As an educator in higher education in nursing I have had the enormous responsibility and privileged opportunity in today’s society and culture to help students and colleagues embrace the understanding among faith, truth and science and to apply this understanding through unlimited charity for the human person and in societies in our global world.  In this role, especially in health care ethics, I am able to help create the space for dialogue to occur, to help students, colleagues and administrators come to an understanding of the richness of the Catholic moral tradition, to help form their moral compass, to apply the Church’s moral principles in caring for others as healers of the whole person, and to facilitate the development of moral communities among clinicians so they can together become authentic moral forces in reversing the prevailing culture of individualism and moral relativism.  

Describe the source that impels you as a Dominican Cooperator Brother to live out the idea of care in the Dominican Tradition?

An excellent example that drives my energy and enthusiasm for the life and ministry of my vocation is found in the many examples of the lives of Sts. Martin dePorres and Juan Macias.  As I have written elsewhere[1]:

In the experience of Martin and Juan, we come to more fully understand what St. Thomas Aquinas means when he speaks about the Eucharist as the Sacrament of Charity.  The late Fr. Thomas Gilby, a noted Thomistic scholar, in interpreting the words of Aquinas about the effects of the Eucharist, wrote that through the sacrament of the Eucharist, whether it is received or desired, grace is increased and the life of the Spirit is perfected.  The Eucharist spiritually strengthens not only the habits of grace and especially the virtue of charity but these virtues are aroused to activity in those who remain close to the Eucharistic Christ.[2]  There exists the theological warrant to ascribe the effects of the Eucharist as something specific in the lives and ministries of Martin dePorres and Juan Macias. The Eucharist as the Sacrament of Charity enabled their works of mercy and compassion much as we read about in the life of St. Dominic and his own ministries to the sick and dying, the unwanted and the disenfranchised.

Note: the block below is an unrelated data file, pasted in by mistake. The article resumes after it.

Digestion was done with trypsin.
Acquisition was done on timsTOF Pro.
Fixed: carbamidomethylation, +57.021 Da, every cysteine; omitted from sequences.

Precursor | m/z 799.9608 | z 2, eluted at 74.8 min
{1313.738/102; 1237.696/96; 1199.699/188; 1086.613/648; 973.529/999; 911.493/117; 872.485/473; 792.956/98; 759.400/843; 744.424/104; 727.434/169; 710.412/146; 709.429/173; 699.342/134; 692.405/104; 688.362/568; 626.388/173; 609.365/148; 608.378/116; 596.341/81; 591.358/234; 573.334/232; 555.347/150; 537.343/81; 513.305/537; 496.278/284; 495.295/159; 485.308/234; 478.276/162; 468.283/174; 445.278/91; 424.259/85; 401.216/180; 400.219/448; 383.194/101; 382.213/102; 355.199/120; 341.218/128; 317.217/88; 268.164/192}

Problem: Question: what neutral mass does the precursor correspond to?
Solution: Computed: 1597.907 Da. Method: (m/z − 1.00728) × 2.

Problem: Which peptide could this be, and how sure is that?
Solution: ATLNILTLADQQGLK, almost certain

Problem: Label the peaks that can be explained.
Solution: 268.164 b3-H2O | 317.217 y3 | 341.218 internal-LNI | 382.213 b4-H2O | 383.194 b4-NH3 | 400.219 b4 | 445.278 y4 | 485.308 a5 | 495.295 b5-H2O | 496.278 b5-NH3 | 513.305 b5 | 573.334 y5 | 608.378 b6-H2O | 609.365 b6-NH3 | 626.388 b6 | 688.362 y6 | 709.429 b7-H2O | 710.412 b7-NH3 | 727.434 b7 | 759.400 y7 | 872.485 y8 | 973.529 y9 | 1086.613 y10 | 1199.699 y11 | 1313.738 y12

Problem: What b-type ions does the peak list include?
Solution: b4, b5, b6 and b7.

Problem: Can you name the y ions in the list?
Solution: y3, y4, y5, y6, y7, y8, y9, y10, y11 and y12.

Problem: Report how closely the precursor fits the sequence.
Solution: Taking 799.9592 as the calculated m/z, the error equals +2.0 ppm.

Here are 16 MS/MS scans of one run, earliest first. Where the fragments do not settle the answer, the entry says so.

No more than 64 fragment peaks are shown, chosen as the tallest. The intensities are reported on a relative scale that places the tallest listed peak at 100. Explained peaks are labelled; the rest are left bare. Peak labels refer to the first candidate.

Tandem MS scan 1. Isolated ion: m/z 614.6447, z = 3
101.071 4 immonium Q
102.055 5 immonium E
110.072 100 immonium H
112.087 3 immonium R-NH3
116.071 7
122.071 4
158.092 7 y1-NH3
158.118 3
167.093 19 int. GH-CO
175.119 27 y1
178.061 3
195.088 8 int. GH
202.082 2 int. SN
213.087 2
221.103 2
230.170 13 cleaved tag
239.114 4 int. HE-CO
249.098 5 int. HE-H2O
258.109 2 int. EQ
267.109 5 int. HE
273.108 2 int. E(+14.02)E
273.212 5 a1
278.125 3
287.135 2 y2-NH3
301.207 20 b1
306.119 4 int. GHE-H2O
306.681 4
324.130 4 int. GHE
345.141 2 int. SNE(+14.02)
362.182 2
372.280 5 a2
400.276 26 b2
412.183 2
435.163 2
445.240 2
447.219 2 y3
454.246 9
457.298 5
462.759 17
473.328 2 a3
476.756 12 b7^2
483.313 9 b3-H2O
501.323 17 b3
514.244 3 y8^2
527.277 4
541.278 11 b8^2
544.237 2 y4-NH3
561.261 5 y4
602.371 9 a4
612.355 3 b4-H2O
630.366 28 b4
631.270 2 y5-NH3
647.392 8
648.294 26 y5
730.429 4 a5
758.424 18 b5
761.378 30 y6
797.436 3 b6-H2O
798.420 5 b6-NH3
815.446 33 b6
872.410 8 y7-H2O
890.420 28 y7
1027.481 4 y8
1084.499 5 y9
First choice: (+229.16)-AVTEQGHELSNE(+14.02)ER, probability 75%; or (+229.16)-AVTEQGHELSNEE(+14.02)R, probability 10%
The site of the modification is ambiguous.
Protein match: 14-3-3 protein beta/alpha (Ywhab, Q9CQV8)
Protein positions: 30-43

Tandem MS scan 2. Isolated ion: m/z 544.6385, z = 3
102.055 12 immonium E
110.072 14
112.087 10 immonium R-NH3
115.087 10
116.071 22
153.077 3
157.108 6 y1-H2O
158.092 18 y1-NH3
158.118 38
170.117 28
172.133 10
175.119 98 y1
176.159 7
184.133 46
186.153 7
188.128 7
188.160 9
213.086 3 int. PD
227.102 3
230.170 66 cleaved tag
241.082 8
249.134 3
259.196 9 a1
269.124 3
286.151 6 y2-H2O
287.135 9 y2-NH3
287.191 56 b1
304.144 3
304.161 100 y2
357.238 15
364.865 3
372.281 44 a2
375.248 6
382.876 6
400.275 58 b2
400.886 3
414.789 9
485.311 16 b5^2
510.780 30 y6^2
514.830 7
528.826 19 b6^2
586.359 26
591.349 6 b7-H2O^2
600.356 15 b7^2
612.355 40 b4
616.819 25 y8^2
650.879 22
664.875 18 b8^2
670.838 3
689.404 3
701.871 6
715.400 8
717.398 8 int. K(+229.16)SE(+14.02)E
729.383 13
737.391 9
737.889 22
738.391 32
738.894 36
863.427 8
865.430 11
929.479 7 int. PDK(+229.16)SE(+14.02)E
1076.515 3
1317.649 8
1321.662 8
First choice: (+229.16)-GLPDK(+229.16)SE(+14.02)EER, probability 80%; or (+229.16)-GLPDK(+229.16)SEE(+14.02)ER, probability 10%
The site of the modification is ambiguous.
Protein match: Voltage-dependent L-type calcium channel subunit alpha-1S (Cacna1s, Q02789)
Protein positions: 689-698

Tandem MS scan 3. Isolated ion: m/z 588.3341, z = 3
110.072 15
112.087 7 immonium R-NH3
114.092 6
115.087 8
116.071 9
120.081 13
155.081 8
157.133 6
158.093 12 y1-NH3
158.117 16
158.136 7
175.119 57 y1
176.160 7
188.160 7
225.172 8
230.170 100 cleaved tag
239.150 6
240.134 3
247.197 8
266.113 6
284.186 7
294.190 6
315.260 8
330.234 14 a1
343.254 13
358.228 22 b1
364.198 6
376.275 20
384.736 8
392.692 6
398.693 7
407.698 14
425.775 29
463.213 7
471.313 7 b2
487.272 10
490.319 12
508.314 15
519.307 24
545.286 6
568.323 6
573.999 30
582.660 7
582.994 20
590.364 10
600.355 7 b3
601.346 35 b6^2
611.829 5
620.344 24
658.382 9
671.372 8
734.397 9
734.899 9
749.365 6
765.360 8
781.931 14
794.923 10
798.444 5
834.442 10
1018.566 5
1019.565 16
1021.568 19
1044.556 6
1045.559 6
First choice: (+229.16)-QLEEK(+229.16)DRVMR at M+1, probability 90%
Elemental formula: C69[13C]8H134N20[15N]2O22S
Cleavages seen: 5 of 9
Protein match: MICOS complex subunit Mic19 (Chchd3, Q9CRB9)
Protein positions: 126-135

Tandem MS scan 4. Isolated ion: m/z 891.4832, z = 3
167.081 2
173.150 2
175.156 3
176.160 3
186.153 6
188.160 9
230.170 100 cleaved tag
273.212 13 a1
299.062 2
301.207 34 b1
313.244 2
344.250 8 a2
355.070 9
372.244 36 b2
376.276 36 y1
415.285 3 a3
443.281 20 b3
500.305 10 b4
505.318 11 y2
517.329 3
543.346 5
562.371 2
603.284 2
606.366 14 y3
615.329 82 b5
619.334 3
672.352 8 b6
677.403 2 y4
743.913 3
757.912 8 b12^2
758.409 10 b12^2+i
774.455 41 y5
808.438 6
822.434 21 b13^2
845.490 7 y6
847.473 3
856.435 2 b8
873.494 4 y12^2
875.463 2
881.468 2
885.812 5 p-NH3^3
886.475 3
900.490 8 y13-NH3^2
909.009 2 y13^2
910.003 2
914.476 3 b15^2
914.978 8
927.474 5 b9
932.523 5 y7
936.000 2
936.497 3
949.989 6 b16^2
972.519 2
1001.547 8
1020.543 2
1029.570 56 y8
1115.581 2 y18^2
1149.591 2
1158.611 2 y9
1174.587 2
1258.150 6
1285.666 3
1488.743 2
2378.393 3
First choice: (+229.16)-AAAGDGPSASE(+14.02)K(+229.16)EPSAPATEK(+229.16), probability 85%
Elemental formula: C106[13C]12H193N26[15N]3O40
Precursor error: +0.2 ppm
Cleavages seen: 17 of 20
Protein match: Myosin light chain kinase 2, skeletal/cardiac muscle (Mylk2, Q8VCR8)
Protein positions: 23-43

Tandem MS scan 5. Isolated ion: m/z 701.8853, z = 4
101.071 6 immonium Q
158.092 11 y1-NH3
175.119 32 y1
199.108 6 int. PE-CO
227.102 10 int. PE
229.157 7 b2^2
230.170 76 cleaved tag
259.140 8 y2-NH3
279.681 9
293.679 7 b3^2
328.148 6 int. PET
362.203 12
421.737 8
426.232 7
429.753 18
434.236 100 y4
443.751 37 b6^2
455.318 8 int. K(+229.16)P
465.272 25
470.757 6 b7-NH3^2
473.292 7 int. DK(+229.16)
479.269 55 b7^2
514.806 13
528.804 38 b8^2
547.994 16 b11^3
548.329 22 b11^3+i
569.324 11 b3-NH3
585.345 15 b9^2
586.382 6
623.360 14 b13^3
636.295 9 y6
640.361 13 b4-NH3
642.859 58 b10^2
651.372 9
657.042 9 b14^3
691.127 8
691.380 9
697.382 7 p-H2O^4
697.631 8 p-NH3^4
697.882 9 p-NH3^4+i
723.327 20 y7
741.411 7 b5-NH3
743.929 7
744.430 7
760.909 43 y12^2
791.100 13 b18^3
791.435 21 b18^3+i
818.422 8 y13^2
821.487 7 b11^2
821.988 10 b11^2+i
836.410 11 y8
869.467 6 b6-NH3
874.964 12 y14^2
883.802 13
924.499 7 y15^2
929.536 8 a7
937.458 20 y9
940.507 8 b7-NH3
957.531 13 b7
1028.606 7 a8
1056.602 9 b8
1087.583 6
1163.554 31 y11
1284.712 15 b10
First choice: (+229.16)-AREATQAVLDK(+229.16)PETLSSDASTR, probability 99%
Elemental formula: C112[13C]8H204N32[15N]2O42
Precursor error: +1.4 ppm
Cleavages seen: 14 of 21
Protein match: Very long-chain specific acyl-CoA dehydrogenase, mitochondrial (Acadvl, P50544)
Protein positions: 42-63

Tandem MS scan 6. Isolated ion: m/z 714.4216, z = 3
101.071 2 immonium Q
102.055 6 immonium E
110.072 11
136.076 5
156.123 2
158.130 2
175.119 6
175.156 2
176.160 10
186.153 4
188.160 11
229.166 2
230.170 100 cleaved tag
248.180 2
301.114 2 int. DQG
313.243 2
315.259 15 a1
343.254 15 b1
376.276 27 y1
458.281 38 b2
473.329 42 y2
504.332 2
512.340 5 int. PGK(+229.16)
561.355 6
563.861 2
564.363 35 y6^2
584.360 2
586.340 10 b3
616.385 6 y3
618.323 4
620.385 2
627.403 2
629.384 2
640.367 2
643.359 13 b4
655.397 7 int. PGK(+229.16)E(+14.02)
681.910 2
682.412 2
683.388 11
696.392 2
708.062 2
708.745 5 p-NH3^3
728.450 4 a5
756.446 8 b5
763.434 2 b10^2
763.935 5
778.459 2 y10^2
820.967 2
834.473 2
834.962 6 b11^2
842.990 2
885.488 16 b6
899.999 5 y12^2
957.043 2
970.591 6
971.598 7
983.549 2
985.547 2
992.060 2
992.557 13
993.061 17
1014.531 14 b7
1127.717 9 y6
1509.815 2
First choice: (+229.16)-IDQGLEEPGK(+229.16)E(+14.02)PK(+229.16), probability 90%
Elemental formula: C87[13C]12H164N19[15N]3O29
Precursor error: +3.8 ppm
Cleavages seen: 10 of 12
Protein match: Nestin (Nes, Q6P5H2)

Dominican Cooperator Brothers, as consolers of the sick and those in distress, we have been singularly called to respond to the radical call that evangelization evokes; to open our doors to those who seek healing and hope; to heal the sick and the abandoned in their darkest hour wherever they may be and wherever they call home; to believe and then to proclaim that every person born into the world is worthy of our respect and of our unlimited love regardless of the reasons for their distress or their station in life.

As a Dominican Friar, I preach God’s message of salvation, a message of hope, a message of enduring love and charity for one another and all those committed to my care with every breath, every action, every suffering and every joy. Impelled with the power and grace of the Eucharist, the Sacrament of Charity, I “go forth into the whole world and proclaim the good news to all creation” (Mk 16:15). I work to freely bring to others the gift of my presence and my vowed life to our mission of evangelization through preaching.  But the greatest gift I am privileged to bring to the encounter with others is the person of Jesus in the Eucharist made flesh in us. This is the Dominican Moment.


[1]  I. Perkins, “Saints and Brothers to All: Martin dePorres, O.P. and Juan Macias, O.P.: Consolers of the Sick and Those in Distress”.  Religious Life Review, 2009, (Dublin, Ireland: Dominican Publications), Vol. 48, No 259.

[2]  T. Gilby (Ed). “Holy Communion” in Summa Theologiae (London: Eyre & Spottiswoode, 1975), Volume 59, pp. 7.

 

 

(26 January 2016)